A Dutch and French joint initiative to get the United Nations to condemn discrimination against gay people has led to divisions within the world body, the NRC reports on Friday.
The statement, which is non-binding, calls on countries to take all ‘necessary measures’ to make sure people are not treated like criminals because of their sexual orientation. So far 66 of the 192 member countries have signed the treaty but the United States, the Vatican and the Islamic Conference countries have not.
In a speech to the UN on Thursday, Dutch foreign affairs minister Maxime Verhagen said the statement was ‘not radical’ and reminded member states that the universal declaration of human rights also bans discrimination.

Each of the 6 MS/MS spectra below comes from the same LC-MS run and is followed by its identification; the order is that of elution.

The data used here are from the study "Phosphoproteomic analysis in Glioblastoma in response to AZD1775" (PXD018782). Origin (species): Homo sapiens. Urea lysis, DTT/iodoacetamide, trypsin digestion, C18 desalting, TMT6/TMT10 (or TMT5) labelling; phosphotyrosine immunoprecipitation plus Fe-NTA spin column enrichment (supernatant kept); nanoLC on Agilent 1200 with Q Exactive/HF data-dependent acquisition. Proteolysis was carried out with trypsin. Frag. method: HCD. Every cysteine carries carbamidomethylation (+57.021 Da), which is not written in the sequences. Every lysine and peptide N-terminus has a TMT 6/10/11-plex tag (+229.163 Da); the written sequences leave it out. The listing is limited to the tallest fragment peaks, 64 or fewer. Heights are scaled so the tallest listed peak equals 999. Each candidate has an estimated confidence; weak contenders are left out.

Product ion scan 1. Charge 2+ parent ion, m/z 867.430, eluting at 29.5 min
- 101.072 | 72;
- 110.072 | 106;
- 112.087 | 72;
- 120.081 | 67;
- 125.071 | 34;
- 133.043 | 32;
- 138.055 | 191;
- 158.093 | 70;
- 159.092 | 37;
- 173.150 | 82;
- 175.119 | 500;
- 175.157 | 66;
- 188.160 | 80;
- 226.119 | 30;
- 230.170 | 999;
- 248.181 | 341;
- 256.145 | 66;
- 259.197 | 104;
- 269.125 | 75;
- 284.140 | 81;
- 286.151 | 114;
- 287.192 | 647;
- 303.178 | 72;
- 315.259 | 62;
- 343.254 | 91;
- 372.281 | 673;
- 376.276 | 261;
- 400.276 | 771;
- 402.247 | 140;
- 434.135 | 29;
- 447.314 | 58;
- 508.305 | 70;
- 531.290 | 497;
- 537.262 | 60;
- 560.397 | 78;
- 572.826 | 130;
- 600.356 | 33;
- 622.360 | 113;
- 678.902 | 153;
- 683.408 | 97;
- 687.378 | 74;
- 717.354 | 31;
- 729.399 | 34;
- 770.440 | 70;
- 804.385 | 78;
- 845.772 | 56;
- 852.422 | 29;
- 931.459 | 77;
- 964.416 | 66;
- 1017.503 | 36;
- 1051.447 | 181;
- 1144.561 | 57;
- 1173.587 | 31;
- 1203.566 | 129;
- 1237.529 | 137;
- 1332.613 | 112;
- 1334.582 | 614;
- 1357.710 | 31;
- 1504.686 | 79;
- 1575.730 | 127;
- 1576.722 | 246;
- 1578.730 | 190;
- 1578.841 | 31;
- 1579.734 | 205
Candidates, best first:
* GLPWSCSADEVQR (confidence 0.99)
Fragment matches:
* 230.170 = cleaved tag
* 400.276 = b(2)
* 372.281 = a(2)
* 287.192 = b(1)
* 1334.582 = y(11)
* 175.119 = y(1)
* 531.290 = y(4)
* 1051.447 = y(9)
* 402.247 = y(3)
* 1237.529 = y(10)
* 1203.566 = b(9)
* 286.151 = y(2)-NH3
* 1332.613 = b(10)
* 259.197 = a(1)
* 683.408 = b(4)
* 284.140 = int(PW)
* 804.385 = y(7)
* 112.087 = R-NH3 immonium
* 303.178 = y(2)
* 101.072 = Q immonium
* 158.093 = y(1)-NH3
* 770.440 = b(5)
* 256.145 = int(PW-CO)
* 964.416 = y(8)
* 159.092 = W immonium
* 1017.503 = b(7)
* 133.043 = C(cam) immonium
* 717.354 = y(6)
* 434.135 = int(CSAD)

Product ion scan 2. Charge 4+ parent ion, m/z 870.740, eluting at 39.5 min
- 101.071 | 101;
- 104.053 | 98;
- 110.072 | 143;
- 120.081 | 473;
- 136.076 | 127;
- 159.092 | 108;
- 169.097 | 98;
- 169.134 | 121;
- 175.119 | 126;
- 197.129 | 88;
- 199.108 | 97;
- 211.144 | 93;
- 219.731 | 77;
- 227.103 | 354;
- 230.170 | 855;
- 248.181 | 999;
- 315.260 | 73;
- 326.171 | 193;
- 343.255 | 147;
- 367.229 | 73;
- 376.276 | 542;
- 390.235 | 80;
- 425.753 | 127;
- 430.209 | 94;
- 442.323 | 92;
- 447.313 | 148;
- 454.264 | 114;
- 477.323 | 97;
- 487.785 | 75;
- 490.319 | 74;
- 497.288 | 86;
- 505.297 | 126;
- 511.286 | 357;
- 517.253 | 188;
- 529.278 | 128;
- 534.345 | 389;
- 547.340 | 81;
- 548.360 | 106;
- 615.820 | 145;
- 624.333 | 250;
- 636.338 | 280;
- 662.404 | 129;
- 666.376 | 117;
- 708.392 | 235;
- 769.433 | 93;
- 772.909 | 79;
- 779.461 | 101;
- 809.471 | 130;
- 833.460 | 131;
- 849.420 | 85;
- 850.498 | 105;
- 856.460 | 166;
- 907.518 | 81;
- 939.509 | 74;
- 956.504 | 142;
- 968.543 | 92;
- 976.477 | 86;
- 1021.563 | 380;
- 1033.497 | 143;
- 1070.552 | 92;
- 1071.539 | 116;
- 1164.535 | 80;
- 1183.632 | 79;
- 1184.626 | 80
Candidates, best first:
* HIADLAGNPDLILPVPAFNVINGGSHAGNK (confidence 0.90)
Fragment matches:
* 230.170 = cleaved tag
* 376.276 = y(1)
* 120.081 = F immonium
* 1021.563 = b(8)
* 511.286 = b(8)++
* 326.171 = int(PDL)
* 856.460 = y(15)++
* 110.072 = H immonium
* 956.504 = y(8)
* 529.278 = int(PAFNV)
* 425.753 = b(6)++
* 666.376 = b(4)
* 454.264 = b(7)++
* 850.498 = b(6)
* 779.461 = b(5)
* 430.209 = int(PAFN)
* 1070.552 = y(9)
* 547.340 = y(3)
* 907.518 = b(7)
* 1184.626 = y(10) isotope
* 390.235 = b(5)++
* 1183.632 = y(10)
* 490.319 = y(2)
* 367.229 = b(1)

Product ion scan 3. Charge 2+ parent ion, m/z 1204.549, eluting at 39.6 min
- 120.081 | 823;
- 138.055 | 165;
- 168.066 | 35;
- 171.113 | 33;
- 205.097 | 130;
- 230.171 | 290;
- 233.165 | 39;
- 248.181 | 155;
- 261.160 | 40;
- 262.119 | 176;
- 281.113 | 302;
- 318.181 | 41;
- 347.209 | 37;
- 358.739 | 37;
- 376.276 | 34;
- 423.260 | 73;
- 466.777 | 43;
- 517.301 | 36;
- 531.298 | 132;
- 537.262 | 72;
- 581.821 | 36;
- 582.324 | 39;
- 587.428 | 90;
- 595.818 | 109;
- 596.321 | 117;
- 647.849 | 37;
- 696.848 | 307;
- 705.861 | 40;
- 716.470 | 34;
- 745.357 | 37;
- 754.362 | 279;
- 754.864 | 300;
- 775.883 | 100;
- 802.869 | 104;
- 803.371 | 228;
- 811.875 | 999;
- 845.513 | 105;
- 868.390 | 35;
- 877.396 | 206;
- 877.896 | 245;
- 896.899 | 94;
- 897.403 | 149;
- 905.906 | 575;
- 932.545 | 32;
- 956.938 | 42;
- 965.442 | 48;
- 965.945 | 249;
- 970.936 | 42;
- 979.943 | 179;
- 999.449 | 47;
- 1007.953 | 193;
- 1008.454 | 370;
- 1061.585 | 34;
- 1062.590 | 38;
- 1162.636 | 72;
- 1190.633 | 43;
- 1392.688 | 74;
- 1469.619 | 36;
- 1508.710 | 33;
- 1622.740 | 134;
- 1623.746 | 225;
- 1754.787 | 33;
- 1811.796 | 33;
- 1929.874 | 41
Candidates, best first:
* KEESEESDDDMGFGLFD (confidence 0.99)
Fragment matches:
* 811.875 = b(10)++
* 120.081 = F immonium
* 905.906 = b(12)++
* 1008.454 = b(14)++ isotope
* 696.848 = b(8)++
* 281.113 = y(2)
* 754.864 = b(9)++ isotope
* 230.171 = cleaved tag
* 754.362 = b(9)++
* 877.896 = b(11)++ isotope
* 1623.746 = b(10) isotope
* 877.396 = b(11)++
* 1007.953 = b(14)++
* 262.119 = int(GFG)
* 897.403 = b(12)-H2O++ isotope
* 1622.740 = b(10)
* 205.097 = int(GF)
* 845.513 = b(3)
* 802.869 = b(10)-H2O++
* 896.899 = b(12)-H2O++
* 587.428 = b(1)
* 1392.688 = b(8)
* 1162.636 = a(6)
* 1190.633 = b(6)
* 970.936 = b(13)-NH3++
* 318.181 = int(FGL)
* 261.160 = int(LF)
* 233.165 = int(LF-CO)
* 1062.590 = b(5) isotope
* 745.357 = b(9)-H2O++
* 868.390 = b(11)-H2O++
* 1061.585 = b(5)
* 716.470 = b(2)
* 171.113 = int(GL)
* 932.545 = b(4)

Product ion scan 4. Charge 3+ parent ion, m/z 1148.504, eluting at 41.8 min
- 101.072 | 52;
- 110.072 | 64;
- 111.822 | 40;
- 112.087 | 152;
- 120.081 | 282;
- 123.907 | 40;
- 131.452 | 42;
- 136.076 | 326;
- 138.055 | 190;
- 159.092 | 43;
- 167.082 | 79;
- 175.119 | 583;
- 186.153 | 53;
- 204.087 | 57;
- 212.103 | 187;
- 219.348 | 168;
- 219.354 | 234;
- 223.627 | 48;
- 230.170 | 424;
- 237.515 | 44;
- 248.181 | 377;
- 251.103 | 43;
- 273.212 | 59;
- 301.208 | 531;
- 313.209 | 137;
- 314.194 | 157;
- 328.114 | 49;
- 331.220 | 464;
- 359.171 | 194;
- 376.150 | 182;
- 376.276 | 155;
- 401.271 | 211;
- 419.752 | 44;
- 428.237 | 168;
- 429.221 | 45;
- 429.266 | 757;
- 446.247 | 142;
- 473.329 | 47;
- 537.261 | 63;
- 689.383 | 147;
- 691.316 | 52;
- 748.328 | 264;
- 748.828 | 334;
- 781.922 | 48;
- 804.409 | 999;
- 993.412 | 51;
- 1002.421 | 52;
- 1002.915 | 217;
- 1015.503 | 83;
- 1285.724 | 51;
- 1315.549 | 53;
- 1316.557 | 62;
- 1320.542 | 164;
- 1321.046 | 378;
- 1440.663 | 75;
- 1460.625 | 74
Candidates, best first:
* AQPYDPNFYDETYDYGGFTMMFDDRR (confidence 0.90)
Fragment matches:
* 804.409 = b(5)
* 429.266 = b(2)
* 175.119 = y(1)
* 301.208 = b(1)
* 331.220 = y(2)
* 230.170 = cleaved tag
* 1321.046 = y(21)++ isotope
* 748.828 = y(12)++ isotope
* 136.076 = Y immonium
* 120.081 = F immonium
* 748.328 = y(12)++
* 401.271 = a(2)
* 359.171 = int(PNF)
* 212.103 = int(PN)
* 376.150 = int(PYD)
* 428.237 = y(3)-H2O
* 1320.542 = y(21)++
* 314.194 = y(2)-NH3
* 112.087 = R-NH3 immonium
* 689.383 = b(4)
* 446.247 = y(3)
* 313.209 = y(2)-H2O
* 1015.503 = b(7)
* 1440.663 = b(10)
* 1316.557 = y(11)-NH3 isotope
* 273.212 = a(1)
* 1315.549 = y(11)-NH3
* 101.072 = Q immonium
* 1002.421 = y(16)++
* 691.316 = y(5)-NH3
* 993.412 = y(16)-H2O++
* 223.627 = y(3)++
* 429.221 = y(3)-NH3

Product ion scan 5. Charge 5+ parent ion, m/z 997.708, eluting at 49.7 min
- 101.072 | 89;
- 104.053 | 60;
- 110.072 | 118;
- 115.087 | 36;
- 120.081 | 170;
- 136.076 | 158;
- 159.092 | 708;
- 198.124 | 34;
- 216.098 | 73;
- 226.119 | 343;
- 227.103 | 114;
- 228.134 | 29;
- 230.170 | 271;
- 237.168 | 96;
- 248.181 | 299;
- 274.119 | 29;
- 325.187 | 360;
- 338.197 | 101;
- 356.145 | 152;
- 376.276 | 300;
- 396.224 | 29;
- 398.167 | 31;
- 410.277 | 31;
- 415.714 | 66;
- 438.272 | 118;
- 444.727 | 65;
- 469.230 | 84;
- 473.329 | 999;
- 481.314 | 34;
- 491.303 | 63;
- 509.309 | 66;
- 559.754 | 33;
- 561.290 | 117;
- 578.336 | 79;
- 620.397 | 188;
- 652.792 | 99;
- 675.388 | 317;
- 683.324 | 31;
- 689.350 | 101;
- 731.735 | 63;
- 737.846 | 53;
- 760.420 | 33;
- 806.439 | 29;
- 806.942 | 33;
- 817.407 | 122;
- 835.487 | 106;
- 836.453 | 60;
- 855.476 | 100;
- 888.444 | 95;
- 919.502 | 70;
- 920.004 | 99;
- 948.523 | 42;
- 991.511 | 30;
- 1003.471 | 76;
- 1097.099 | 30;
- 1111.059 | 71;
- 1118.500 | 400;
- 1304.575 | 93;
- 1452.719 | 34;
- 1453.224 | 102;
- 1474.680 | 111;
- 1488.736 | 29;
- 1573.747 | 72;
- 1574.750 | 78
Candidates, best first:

‘Human rights apply to all people, in all places and at all times. So they apply to gays, lesbians, bisexuals and transgender people too,’ Verhagen said. ‘As long as there is a divide between the principle of universality and the practice of everyday life, statements like this are vital.’
Homosexuality is illegal in 86 countries around the globe with gays subject to the death penalty in countries like Iran and Yemen.
The NRC reports that Verhagen also said he was disappointed in the US position. ‘It is a pity that a country which takes such a strong stand on human rights does not support this declaration,’ the paper reports him as saying.
For the full speech, click here
Thank you for donating to DutchNews.nl.
We could not provide the Dutch News service, and keep it free of charge, without the generous support of our readers. Your donations allow us to report on issues you tell us matter, and provide you with a summary of the most important Dutch news each day.Make a donation